Your primary goal should be to meet the demands of your crops rather than overfeeding. In the early vegetative stage, nutrients should be introduced with the ratio of NPK at 4:3:2.

 

As your plant matures, approximately six weeks after germination, you can fertilize more aggressively with the ratio increasing to 10:5:7. During the last week or two of the vegetative stage, you can reduce the nitrogen levels. 

 

These are rough guidelines, and each fertilizer brand comes with product-specific instructions. Try to opt for organic marijuana nutrients and don’t be excessive in your feeding habits. Observe your plants carefully before making any rapid changes.

 

– Provide appropriate lighting 

How much light is best for the vegetative stage? The amount of lighting marijuana crops receive during the vegetative stage directly impacts how well it will support the buds. Providing it with sufficient brightness facilitates overall health as well.

 

The light you supply to your grow area influences how well your plants develop. You need to take note that the required amount differs for photoperiod and autoflowering seedlings, respectively.

 

When growing outdoors, photoperiod weed requires a specific amount of sunlight to flourish. This is why the seasons of sowing and harvesting are important. Autoflower varieties, on the other hand, aren’t dependent on light cycles.

 

Photoperiod crops enter the flowering stage based on changes in the light cycles. Growers who want to extend the weed plant vegetative stage typically prefer indoor growing as it allows them to have full control over the available lighting.

 

How much light for the vegetative stage?

The ideal amount of light for the cannabis vegetative stage depends on several factors, including genetics. Growers opt for different cycles according to the needs of the plant.

 

The most popular option is 18 hours of light followed by six hours of darkness. It’s the cycle most novice growers start with. As they gain experience, they tweak it to suit the specific crop they’re cultivating.

 

In this phase, it’s essential that the crops don’t get more than 12 hours of darkness as it will trigger the flowering stage to begin. Blue variants are considered the best lights for the vegetative stage.

 

– Get the temperature right

Most cannabis strains flourish in moderately warm temperatures. Crops get burnt in excess heat but also struggle to grow in cold climates.

 

What’s the perfect temperature?

During the early stages of development, your vegetative stage cannabis indoors prefers warmer conditions that range between 70℉ and 85℉. You should try to be closer to the cooler end of the range during the dark part of the cycle and warm it up in the light period.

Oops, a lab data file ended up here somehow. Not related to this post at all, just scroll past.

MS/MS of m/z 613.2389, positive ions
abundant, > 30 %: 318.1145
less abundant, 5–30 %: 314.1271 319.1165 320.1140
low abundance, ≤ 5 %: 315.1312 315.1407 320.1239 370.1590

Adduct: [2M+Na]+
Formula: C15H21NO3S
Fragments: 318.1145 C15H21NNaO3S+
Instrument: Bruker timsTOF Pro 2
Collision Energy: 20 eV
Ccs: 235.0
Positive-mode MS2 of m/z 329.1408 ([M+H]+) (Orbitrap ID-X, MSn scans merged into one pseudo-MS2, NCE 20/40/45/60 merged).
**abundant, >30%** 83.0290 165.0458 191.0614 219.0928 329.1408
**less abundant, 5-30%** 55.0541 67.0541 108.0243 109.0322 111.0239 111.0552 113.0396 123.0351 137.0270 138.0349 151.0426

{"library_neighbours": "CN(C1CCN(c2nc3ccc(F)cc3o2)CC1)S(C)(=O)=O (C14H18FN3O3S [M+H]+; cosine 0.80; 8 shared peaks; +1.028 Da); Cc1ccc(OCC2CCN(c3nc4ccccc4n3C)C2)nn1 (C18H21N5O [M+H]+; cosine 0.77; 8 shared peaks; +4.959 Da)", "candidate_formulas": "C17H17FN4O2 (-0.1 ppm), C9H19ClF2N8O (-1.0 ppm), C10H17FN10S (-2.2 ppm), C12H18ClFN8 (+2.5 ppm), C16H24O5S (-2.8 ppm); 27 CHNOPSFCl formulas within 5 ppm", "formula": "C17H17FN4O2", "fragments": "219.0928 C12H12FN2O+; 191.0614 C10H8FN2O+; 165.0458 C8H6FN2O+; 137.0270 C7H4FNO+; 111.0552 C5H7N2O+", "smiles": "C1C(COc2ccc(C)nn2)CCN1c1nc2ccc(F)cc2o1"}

This range changes slightly when your plants enter the flowering phase.

 

– Air Circulation

During the vegetative stage, marijuana plants need plenty of dry air and CO2. If you’re growing crops indoors, you need to mimic mother nature and give your crops the right amount of airflow.

 

Most growers choose to use both inline and oscillating fans. The inline fans extract air from the growing area and introduce outside air. The oscillating ones keep the humidity build-up to a minimum by moving the air around.

 

You should adjust the speed of each fan according to the light and dark cycle of the grow space.

 

Problems to look out for 

The importance of the vegetative stage has already been highlighted. Any cannabis seedling problems that arise during this period can affect the quality and quantity of buds the crops produce.

 

It’s best to take a preventative approach and take action based on your daily observations. Common problems to check for are:

 

  • Stretching
  • Strange color
  • Bad smells
  • Falling leaves
  • Slow growth
  • Insects
  • Drooping leaves

 

When you’ve established that something’s wrong, you can quickly diagnose and treat the issue to have minimal long-term effects.

 

– Stretching 

If the vegetative stage weed has a growth spurt and the stems start stretching, it could result in a tall plant with a relatively weak stem that won’t be able to support the buds once they develop. 

 

The reasons plants stretch vary, but in some cases, you can offset it by adjusting environmental factors. Some changes you can make are:

 

  • Avoid growing your crops too densely.
  • Opt for blue lights instead of yellow and red.
  • Control the temperature between dark and light periods